3 Financial Tips for Couples During Effective Communications Month
Talking about money can feel taboo — but when you’re in a serious relationship, it’s an important topic. If you plan on being with that person for the rest of your life, you’ll need to talk about how much money you’ll need to retire and how to afford kids if you plan to have them. You’ll also need to be able to handle any unexpected financial expenses and setbacks as a team.
Here are a few tips to help you and your partner successfully navigate money conversations during June’s Effective Communications Month.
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No. 1: Start small
You can start with simple topics: whether they’re a saver or a spender; whether their parents talked to them about money when they were kids; what their top financial priority is or what they’d do if they won $1 million.
“These can be fun discussions, but they can also shine some very real light on what people think at a basic level about money,” Schulz says.
If you’re combining finances, you’ll also want to ensure that each person’s financial boundaries — for example, the threshold for “big” purchases that need to be discussed beforehand — are understood and respected going forward.
No. 2: Aim for transparency
Once you’ve combined finances with a partner, it’s important to be transparent about your finances. After all, everything you do with money will impact them in some way — and vice versa.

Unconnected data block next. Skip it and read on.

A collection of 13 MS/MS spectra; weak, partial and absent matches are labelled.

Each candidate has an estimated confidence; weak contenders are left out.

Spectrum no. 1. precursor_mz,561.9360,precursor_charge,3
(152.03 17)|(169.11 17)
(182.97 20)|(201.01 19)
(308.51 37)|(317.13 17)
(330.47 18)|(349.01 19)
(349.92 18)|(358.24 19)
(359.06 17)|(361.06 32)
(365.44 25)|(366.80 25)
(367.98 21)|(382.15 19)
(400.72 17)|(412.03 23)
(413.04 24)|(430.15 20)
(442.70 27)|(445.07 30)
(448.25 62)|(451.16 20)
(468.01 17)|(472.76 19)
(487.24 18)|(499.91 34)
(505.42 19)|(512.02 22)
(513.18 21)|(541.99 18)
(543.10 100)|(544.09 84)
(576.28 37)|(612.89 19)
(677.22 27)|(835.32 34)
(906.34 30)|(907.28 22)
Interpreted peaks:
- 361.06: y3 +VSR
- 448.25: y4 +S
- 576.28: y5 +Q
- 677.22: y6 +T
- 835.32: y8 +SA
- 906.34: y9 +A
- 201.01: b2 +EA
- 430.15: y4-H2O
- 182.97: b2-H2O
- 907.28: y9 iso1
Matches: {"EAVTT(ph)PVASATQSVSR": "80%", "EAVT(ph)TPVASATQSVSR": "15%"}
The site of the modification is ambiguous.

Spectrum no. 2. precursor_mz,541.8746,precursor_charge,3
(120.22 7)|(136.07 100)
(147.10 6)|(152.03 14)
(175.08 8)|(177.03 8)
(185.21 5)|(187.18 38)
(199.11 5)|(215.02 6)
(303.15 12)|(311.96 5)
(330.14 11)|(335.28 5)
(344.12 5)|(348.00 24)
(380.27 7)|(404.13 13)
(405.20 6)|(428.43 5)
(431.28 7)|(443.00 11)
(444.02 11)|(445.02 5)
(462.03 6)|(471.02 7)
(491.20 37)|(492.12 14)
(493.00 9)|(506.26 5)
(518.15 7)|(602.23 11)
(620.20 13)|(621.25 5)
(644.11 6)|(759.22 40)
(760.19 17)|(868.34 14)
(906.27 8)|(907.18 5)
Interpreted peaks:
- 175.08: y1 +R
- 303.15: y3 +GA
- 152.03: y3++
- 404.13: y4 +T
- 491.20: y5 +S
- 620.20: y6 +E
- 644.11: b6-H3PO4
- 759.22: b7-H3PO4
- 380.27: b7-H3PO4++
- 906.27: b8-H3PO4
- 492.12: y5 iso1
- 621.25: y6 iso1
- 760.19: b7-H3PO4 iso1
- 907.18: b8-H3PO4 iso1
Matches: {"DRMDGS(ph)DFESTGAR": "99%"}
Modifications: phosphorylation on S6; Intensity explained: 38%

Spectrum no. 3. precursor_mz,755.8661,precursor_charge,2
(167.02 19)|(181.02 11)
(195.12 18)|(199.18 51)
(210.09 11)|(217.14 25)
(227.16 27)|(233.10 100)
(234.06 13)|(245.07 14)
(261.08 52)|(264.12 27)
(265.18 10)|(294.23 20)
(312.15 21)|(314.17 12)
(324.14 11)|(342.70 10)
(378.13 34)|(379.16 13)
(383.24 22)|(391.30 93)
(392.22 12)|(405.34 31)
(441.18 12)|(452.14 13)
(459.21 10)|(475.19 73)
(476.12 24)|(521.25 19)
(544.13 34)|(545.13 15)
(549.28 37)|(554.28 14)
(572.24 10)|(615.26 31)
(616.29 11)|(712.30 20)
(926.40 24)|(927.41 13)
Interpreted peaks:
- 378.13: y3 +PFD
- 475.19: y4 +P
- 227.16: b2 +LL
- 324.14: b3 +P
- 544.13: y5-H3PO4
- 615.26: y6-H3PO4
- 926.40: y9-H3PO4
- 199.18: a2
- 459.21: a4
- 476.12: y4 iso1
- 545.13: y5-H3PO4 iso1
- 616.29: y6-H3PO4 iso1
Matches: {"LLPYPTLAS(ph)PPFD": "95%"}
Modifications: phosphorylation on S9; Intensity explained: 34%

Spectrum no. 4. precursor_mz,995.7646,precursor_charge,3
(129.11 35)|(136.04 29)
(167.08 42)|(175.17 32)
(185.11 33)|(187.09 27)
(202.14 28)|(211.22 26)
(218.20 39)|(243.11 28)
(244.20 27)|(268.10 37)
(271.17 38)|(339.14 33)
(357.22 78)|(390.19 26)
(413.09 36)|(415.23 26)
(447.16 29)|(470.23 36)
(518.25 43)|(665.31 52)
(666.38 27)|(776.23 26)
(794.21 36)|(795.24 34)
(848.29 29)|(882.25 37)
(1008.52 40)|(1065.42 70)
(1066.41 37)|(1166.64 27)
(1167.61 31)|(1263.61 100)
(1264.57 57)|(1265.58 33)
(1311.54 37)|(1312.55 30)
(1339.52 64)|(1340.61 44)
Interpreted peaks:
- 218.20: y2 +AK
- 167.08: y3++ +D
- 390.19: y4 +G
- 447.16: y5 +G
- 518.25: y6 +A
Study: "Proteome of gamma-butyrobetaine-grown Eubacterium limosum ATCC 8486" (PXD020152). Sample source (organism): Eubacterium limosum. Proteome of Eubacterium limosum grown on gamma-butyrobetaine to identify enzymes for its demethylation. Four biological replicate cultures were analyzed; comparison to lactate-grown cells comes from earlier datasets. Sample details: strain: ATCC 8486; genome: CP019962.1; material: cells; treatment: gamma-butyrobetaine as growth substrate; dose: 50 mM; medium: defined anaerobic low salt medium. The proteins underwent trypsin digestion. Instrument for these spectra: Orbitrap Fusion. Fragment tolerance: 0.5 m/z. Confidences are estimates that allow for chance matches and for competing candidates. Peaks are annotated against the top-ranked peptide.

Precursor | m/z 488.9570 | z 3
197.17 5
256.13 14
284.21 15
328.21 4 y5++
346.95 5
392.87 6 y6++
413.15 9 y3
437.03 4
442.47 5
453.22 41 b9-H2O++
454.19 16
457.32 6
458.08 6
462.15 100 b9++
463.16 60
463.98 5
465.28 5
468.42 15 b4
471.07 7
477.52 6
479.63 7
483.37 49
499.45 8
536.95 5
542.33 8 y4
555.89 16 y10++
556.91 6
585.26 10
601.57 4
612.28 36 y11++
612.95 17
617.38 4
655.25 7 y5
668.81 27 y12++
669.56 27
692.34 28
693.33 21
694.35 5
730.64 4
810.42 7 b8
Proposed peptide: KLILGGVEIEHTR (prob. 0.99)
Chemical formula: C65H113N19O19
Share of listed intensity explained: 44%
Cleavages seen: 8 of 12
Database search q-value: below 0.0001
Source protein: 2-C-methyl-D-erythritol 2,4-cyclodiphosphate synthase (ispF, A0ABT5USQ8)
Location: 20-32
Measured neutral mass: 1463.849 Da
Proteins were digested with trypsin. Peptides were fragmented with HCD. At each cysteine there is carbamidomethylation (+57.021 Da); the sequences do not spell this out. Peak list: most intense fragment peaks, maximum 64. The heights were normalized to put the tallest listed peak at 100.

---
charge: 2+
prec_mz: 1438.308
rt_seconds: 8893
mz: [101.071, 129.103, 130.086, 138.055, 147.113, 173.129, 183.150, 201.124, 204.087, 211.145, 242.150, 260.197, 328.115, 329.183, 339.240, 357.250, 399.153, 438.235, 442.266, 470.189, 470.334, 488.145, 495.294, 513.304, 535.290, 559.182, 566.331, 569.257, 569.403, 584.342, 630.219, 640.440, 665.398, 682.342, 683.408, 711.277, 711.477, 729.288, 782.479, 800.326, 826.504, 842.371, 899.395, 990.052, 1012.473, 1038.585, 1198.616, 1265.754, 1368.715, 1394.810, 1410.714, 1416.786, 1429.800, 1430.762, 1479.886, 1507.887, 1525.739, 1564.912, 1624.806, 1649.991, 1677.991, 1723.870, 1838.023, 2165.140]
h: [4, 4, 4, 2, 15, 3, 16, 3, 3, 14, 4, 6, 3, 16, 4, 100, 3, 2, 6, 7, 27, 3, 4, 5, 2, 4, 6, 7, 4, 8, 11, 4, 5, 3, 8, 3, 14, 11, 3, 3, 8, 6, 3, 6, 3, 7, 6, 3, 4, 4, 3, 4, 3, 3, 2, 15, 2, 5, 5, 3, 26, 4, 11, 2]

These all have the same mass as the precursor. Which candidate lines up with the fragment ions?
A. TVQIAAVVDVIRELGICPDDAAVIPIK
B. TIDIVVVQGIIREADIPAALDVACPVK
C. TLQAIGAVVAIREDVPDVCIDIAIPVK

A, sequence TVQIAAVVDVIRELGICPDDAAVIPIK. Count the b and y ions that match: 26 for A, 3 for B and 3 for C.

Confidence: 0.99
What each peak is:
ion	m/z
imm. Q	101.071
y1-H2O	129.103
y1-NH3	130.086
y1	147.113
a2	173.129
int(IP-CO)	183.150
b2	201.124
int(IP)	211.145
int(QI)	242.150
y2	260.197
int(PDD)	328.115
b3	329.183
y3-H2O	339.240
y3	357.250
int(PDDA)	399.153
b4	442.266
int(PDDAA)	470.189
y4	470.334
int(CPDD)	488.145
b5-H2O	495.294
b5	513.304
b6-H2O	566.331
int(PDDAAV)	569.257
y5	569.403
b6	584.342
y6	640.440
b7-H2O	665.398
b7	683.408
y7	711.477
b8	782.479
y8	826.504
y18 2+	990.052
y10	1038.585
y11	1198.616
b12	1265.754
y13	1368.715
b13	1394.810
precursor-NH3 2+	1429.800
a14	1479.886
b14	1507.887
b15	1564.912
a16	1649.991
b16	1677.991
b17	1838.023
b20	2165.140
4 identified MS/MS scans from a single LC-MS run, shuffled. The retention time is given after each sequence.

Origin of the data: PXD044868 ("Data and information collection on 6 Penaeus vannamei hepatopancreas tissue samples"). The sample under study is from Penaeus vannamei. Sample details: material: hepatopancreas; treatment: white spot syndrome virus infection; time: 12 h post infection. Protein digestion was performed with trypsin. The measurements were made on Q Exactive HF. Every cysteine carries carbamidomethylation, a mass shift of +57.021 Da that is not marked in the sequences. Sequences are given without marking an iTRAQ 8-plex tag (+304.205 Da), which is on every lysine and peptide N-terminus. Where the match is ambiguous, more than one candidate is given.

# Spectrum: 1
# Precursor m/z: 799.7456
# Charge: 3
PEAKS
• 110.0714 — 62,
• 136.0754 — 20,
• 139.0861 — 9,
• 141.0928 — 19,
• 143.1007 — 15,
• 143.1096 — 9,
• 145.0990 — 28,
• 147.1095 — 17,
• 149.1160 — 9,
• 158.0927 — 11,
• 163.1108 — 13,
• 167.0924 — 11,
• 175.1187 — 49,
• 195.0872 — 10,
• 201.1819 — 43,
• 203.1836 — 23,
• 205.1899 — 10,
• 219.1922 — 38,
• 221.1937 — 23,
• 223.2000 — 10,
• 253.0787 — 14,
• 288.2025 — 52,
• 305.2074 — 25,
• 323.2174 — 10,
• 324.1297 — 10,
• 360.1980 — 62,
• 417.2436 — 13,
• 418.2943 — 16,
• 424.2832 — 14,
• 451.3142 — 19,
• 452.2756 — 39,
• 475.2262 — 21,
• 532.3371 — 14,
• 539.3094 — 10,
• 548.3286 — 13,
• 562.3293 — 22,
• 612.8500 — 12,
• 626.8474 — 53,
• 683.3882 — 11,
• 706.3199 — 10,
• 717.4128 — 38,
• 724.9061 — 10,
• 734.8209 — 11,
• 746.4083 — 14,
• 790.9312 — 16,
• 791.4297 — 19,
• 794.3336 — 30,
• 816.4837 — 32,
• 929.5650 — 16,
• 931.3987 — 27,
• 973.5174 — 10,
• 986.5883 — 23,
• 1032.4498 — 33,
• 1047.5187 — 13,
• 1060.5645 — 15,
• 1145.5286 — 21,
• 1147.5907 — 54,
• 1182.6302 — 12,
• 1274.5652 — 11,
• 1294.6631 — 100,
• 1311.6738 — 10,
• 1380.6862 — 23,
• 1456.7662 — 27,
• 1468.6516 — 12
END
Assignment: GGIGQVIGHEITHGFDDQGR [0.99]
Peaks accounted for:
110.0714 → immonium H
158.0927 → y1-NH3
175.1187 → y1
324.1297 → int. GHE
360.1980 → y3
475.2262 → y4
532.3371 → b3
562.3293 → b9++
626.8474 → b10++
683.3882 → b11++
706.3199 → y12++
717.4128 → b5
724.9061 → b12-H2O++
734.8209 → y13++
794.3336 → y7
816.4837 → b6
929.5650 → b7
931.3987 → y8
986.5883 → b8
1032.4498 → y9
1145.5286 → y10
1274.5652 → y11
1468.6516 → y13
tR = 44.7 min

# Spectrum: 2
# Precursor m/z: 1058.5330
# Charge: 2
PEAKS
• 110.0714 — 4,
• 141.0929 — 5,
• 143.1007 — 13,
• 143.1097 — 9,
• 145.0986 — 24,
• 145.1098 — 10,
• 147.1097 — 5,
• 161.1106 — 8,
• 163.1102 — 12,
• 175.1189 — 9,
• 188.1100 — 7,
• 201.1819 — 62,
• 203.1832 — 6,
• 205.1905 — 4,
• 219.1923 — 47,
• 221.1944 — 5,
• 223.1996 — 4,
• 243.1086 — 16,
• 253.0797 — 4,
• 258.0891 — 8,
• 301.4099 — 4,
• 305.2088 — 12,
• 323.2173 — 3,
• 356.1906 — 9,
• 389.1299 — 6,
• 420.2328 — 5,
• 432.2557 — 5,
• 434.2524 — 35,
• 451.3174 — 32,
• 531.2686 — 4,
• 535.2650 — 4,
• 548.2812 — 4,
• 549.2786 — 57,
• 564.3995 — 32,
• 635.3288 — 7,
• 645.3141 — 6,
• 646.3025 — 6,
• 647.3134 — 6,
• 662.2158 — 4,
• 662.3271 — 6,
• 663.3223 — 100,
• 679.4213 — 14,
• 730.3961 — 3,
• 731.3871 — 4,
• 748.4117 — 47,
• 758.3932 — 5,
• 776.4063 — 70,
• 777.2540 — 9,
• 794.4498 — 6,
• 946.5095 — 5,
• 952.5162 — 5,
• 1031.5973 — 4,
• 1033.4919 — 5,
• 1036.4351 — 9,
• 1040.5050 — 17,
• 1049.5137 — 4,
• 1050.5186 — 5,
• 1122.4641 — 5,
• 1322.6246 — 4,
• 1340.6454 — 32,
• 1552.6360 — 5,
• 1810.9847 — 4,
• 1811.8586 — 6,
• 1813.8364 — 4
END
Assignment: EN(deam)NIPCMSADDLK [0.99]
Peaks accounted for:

Transparency is about making sure both parties have equal access to financial information. Whether that looks like fully combined finances, separate accounts or some mix of the two, you’ll want to make sure you’re both on the same page.
If you’re comfortable with it, a shared checking account can be useful here, since it lets you keep track of balances and act accordingly. That can allow a couple to move toward financial goals more efficiently.
There are some financial secrets you might want to keep for a little while (for example, if you’re saving up to surprise your partner with a ring or a special trip). Just make sure these costs won’t disrupt your joint budget or saving goals. If the surprise could affect your partner’s financial future, they need to know your plans.
No. 3: Keep each other in the loop
As you move forward in your relationship, it’ll be even more important to keep the lines of communication open. That includes regularly checking in with your partner about your combined finances.
There are ways to make these conversations fun.
Money can be difficult to talk about. But clear, honest communication is key to overcoming unexpected financial obstacles. It’s best to go into these conversations with an open mind and remember that this is about working together, not assigning blame.
“This should be a conversation, a two-way dialogue where both people feel heard and not judged,” Schulz says.